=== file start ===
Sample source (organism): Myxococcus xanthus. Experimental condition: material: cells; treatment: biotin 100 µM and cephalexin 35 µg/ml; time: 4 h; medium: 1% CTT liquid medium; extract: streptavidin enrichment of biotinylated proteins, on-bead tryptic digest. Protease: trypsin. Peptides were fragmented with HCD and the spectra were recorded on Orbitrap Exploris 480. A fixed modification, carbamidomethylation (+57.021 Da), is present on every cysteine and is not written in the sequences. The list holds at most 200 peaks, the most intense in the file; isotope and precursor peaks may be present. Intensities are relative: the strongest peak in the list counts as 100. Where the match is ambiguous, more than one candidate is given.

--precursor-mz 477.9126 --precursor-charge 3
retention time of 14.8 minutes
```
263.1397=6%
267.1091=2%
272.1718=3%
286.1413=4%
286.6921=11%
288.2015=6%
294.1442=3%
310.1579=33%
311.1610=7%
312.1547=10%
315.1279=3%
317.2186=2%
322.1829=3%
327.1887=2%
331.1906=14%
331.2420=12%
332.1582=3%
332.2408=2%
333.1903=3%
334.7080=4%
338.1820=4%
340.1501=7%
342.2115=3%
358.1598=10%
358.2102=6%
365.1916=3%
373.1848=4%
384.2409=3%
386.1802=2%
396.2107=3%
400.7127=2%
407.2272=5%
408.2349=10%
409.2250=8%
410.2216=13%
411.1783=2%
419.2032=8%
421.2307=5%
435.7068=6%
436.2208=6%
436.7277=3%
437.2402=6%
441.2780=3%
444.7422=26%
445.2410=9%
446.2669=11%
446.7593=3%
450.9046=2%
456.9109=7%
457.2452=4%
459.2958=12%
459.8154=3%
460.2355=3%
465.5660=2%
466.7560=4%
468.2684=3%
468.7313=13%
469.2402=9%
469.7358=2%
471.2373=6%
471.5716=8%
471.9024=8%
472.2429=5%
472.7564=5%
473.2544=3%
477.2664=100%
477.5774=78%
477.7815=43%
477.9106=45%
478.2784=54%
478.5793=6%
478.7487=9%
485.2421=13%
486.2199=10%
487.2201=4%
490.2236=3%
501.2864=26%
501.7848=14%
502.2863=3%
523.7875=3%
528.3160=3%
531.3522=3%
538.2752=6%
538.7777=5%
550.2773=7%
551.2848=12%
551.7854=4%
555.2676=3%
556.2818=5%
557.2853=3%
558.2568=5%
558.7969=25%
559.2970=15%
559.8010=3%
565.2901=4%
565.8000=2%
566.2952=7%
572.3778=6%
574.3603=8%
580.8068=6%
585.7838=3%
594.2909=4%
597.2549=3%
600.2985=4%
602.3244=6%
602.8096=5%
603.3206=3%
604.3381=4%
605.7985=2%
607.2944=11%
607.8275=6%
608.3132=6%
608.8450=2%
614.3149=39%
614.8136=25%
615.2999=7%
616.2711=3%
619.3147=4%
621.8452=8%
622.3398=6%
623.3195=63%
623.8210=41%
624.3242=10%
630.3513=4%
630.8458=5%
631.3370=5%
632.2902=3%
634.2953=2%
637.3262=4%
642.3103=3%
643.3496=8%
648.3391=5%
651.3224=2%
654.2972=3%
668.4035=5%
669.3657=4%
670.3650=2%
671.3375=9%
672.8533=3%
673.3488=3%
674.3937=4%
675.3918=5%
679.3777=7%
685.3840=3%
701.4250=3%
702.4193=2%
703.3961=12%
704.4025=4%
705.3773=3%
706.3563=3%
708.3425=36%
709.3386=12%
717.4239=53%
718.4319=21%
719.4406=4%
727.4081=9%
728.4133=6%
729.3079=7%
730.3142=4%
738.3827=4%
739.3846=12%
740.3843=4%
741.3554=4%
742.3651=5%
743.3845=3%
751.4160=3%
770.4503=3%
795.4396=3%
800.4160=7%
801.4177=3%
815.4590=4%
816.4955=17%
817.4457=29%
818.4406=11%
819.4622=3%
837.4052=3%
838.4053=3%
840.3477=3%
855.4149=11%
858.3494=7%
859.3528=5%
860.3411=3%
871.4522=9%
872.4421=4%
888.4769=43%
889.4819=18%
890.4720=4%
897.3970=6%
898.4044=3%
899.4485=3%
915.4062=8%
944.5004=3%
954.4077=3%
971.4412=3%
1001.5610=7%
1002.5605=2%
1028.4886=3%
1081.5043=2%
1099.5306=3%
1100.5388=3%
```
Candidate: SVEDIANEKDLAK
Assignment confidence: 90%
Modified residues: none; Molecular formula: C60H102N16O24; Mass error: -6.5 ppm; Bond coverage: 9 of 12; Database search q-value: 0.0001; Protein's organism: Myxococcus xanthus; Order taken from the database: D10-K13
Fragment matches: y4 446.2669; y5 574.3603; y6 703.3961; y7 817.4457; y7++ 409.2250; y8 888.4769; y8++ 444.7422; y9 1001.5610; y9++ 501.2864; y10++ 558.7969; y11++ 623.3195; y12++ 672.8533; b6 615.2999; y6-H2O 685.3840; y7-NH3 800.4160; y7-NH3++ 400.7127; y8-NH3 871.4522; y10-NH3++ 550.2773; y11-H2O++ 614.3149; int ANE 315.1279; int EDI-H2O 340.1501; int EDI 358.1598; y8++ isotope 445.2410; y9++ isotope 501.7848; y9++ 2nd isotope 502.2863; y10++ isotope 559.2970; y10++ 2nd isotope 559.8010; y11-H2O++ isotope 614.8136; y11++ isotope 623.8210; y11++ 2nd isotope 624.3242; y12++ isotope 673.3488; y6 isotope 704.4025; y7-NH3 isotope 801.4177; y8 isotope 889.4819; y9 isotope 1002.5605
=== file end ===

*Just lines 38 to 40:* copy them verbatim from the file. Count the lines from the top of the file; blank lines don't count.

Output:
409.2250=8%
410.2216=13%
411.1783=2%